Genealogies often sprout to the extent of becoming mythologies. For Japanese architecture, the narratives of its rediscovery through the Western eye in diverse periods of its history have legitimized as much as mythicized its current international recognition. Historically, Meiji Restoration (1868-1912) marked an inflection point when the archipelago was confronted with an alternate idea of “building”, one which was already a well established discipline in the Western world under the notion of “architecture”. Initially introducing styles alien to a culture based on wooden structures, the hybridization between the existing knowledge and newly imposed values would gradually reinforce Japan’s own architectural identity.
Today, there is an increasing international interest for Japanese architecture. Looking through tendencies, Japan accounts for 15% (6 laureates) of the total of recipients receiving the prestigious Pritzker Prize of architecture, second place by country behind USA who accounts for 20% (8 laureates). Moreover, in the last 10 years Japan accounts for 30% of the selected architects by country, having no other rival claiming such recognition. Another indicator is the numerous amounts of projects that Japanese architectural practices are undertaking abroad. In the flow of such contemporary awareness, art institutions in Japan dedicate today a considerable number of spaces to the promotion of Japanese design and architecture. The Mori Arts Center, essentially a venue devoted to contemporary art, has held since its opening in 2003 at least one exhibition purely related to architecture every 3 years in average. Still none of their previous architectural shows has been as ambitious and extensive as the current one: “Japan in Architecture: Genealogies of its Transformation”.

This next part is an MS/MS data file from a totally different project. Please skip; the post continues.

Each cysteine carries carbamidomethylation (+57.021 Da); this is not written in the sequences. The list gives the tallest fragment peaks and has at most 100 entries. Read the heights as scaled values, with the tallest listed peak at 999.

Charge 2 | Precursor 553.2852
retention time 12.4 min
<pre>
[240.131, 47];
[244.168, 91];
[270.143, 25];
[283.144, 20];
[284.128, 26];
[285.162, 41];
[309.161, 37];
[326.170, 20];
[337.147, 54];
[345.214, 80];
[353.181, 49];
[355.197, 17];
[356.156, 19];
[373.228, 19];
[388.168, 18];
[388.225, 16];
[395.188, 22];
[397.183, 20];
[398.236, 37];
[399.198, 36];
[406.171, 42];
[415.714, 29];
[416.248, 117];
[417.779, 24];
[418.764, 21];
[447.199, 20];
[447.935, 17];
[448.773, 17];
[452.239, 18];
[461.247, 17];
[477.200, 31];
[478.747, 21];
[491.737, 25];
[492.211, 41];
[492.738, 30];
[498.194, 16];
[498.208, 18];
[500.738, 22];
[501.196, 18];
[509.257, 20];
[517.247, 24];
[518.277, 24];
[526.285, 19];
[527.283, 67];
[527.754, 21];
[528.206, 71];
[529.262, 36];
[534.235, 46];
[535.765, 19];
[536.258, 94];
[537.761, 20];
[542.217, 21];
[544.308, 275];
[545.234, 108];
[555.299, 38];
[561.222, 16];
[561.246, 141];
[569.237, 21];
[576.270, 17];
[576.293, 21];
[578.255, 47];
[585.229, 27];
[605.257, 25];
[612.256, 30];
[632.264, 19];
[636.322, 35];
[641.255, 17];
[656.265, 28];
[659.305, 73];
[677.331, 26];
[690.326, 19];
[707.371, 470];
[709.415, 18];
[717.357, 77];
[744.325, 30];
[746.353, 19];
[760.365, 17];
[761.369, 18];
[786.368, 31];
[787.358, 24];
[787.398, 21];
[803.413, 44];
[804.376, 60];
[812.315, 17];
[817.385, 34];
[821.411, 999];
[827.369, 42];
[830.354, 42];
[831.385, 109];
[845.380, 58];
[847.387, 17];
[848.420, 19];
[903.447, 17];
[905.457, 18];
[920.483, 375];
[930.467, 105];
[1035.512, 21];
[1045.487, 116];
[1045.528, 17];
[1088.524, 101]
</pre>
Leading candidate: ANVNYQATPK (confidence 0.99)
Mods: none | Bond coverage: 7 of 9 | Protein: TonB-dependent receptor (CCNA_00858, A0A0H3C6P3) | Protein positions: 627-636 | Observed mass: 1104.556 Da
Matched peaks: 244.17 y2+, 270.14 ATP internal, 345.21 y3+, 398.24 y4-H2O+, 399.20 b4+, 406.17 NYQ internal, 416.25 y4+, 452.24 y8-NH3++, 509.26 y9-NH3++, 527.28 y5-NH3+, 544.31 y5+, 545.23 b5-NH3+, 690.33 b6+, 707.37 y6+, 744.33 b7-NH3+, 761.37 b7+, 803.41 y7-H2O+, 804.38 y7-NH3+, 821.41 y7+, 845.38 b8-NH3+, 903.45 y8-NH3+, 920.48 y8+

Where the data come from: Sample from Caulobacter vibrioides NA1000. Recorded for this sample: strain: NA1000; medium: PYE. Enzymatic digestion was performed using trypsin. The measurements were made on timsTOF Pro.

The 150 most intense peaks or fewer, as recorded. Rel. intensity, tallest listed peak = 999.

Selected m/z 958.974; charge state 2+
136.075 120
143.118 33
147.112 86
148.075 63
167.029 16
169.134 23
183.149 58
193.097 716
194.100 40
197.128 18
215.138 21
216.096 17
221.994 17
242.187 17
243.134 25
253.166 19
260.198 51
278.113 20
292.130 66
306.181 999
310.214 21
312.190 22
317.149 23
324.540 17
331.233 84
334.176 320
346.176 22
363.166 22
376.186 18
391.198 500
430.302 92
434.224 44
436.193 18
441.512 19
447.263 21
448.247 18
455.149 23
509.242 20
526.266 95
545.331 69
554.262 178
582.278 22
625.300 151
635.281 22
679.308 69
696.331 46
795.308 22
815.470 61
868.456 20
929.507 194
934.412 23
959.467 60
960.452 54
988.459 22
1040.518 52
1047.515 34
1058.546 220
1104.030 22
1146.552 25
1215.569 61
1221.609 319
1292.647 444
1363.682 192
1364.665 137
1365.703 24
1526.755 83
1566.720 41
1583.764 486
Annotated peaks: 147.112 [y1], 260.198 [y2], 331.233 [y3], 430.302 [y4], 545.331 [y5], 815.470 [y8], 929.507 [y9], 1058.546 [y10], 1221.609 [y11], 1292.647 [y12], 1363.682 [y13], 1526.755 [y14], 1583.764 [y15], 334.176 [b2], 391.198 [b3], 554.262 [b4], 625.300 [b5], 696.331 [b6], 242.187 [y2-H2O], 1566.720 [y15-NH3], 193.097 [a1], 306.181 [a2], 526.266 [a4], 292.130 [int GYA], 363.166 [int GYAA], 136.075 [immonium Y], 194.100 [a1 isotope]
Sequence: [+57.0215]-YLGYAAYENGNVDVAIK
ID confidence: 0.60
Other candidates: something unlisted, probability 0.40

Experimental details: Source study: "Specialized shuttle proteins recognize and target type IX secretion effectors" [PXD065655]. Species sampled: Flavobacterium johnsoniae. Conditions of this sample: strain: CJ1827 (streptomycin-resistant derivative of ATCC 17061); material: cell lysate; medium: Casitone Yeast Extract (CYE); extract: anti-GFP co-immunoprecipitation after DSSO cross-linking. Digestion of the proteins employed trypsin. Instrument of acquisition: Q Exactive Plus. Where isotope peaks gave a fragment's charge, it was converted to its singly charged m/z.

The task of reinterpreting some of the attributes that have informed notions of a Japanese architectural identity is certainly not entirely new. Through different periods, it has raised questions and interest from within the circle of Japanese intellectual architects as much as from the international architectural community. Katsura Imperial Villa for instance, was object of reevaluation by modernist architects as Bruno Taut and Walter Gropius, but it was also through the pictures of Japanese photographer Yasuhiro Ishimoto that new readings emerged. Other Japanese architects like Kenzo Tange and Togo Murano, to mention a few, aimed to see in different light Japanese traditional styles. Under these precedents, the ongoing exhibition adds a new layer to the story.
Curated by Mori Art Museum’s Director Fumio Nanjo along with Shunsuke Kurakata, Ken Tadashi Oshima and a selected team of experts, under the advice of Japanese architect and history Professor Terunobu Fujimori, the exhibition presents 100 projects and more than 400 exhibits. Breaking the narratives into nine genealogies rather than displaying the projects in chronological order, the show embraces the titanic endeavor of decoding the ‘genes’ that have prevailed throughout the evolution of Japanese architecture.